Electrons in quantum materials can break rotational symmetry even when the underlying crystal lattice does not. This phenomenon, called nematicity, has been observed in many unconventional superconductors. Cao et al. found that magic-angle twisted bilayer graphene, in which superconductivity was recently discovered, also exhibits nematicity. The breaking of rotational symmetry was observed through transport measurements, which exhibited characteristic anisotropy. Science , this issue p. [264][1] Strongly interacting electrons in solid-state systems often display multiple broken symmetries in the ground state. The interplay between different order parameters can give rise to a rich phase diagram. We report on the identification of intertwined phases with broken rotational symmetry in magic-angle twisted bilayer graphene (TBG). Using transverse resistance measurements, we find a strongly anisotropic phase located in a "wedge" above the underdoped region of the superconducting dome. Upon its crossing with the superconducting dome, a reduction of the critical temperature is observed. Furthermore, the superconducting state exhibits an anisotropic response to a direction-dependent in-plane magnetic field, revealing nematic ordering across the entire superconducting dome. These results indicate that nematic fluctuations might play an important role in the low-temperature phases of magic-angle TBG. [1]: /lookup/doi/10.1126/science.abc2836
Science X staff
April 15, 2021
phys.org
Researchers in South Korea have developed a plasmonic isothermal recombinase polymerase amplification (RPA) array chip. This first plasmoinc isothermal PCR technology can detect eight types of pathogens (four bacteria and four viruses) that cause acute respiratory infectious diseases; the analysis takes only 30 minutes. The research was led by Dr. Sung-Gyu Park and Dr. Ho Sang Jung of the Korea Institute of Materials Science (KIMS, President Jung-Hwan Lee) and by Dr. Min-Young Lee and Dr. Ayoung Woo of Samsung Medical Center.
Science X staff
April 12, 2021
phys.org
Researchers from the Low Energy Electronic Systems (LEES) Interdisciplinary Research Group (IRG) at Singapore-MIT Alliance for Research and Technology (SMART), MIT's research enterprise in Singapore, together with Massachusetts Institute of Technology (MIT) and National University of Singapore (NUS) have found a method to quantify the distribution of compositional fluctuations in the indium gallium nitride (InGaN) quantum wells (QWs) at different indium concentrations.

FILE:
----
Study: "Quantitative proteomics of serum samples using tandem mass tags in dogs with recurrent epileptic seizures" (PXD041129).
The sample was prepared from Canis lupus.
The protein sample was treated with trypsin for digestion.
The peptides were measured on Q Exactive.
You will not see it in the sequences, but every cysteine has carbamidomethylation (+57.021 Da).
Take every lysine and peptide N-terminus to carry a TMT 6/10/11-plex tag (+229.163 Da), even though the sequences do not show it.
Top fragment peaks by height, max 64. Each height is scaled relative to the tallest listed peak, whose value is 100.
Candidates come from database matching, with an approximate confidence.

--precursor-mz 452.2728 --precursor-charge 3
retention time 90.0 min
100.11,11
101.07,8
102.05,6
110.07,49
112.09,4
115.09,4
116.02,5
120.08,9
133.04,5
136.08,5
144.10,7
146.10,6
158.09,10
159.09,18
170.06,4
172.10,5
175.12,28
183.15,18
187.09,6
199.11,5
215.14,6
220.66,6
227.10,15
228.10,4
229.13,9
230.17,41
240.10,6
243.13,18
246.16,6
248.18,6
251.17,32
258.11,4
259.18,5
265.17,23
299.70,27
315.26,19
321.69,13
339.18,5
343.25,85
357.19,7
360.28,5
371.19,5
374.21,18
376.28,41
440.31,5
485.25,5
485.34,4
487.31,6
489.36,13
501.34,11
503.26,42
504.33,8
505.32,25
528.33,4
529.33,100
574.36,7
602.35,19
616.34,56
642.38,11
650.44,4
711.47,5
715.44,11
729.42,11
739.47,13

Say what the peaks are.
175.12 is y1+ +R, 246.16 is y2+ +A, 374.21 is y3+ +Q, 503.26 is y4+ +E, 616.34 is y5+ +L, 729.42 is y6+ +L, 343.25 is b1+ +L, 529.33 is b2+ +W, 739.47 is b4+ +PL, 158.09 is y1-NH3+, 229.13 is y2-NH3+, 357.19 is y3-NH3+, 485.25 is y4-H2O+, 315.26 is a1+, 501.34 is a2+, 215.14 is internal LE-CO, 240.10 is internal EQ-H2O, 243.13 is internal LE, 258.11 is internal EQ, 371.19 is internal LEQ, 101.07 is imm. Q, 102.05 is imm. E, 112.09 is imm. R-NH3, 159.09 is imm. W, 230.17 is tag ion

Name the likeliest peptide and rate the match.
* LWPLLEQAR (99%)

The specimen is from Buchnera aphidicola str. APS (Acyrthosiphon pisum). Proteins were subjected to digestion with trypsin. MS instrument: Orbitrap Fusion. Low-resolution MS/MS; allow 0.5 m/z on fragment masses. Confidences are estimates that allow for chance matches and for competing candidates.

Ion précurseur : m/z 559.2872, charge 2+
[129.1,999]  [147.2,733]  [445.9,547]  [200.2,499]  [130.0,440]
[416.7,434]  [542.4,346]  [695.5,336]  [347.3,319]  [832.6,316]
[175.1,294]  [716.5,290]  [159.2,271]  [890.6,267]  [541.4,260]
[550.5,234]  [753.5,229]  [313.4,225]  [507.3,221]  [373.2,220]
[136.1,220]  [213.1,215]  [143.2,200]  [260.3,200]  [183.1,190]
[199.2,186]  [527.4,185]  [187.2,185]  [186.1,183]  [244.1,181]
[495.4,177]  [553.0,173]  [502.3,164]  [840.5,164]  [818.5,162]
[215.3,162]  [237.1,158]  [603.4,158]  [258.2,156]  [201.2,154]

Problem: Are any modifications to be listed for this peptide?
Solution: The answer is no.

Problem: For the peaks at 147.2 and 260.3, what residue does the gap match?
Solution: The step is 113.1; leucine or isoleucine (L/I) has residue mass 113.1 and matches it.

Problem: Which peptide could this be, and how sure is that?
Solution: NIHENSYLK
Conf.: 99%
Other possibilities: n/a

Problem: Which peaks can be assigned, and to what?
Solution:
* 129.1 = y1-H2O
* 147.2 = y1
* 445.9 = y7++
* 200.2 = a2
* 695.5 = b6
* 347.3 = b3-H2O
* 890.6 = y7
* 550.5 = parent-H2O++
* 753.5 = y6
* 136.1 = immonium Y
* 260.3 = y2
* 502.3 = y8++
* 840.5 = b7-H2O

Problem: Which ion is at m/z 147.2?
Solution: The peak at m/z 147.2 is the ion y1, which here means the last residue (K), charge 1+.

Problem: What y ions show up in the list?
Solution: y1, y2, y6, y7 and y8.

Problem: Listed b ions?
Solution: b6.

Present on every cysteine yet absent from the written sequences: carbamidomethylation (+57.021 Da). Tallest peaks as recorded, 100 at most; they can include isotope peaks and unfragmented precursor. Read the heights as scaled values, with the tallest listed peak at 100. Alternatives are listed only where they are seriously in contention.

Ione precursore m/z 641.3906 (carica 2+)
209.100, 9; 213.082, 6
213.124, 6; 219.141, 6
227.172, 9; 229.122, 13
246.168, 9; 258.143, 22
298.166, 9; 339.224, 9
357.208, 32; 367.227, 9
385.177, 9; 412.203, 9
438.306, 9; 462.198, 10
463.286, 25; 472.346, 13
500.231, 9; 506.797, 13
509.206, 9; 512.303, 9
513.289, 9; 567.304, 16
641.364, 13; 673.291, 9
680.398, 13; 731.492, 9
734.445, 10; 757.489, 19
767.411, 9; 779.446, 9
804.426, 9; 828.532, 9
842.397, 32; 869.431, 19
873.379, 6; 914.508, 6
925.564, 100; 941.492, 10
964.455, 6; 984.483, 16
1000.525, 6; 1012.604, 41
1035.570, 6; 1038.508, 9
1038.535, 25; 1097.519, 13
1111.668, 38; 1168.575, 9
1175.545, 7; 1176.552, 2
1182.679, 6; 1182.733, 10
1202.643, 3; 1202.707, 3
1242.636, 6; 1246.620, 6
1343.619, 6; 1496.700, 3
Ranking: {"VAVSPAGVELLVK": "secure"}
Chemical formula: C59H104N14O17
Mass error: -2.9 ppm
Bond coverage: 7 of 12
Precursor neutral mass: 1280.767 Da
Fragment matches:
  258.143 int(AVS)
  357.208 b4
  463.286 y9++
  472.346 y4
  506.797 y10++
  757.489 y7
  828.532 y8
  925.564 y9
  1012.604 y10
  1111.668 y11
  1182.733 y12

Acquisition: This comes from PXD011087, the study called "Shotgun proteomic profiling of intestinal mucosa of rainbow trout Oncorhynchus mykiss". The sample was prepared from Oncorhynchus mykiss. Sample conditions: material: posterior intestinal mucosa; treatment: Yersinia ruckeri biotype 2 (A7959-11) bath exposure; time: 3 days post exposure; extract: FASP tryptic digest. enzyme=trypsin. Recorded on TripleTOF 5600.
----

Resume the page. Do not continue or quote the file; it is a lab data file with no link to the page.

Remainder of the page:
Science X staff
April 8, 2021
phys.org
QUT researchers have used carbon dots, created from human hair waste sourced from a Brisbane barbershop, to create a kind of "armor" to improve the performance of cutting-edge solar technology.
February 1, 2021
WebWire
The MIT Climate and Sustainability Consortium (MCSC) convenes an alliance of leaders from a broad range of industries and aims to vastly accelerate large-scale, real-world implementation of solutions to address the threat of climate change. The MCSC unites similarly motivated, highly creative and influential companies to work with MIT to build a process, market, and ambitious implementation strategy for environmental innovation. The work of the consortium will involve a true cross-sect...
Science X staff
December 23, 2020
phys.org
Engineers at Caltech have developed a process for generating three-dimensional architected polymers with heat-dependent "shape memory" properties: That is, when heated, the material folds and unfolds itself into a new preordained shape.
Science X staff
December 22, 2020
phys.org
Scientists from Nanyang Technological University, Singapore (NTU Singapore), have developed a new way to cure adhesives using a magnetic field.
Science X staff
November 26, 2020
phys.org
QUT Professor Ken Ostrikov from the School of Chemistry and Physics and QUT Centre for Materials Science said the new material could be used to develop new transistor devices for electronics and photodetectors for such applications as fibre-optic communication systems and environmental sensing.
Alex Gerage
November 18, 2020
phys.org
A research team led by Northwestern University engineers and Argonne National Laboratory researchers have uncovered new findings into the role of ionic interaction within graphene and water. The insights could inform the design of new energy-efficient electrodes for batteries or provide the backbone ionic materials for neuromorphic computing applications.
Science X staff
November 16, 2020
phys.org
Highly crystalline 2-D transition metal dichalcogenide superconductors and their associated (van der Waals) heterostructures provide a rich platform for the investigation of new quantum physics and exotic superconductivity. This is due to their 2-D non-centrosymmetric lattice with a strong spin-orbital interaction.
Science X staff
November 10, 2020
phys.org
A team of scientists led by Nanyang Technological University, Singapore (NTU Singapore) has invented an artificial olfactory system that mimics the mammalian nose to assess the freshness of meat accurately.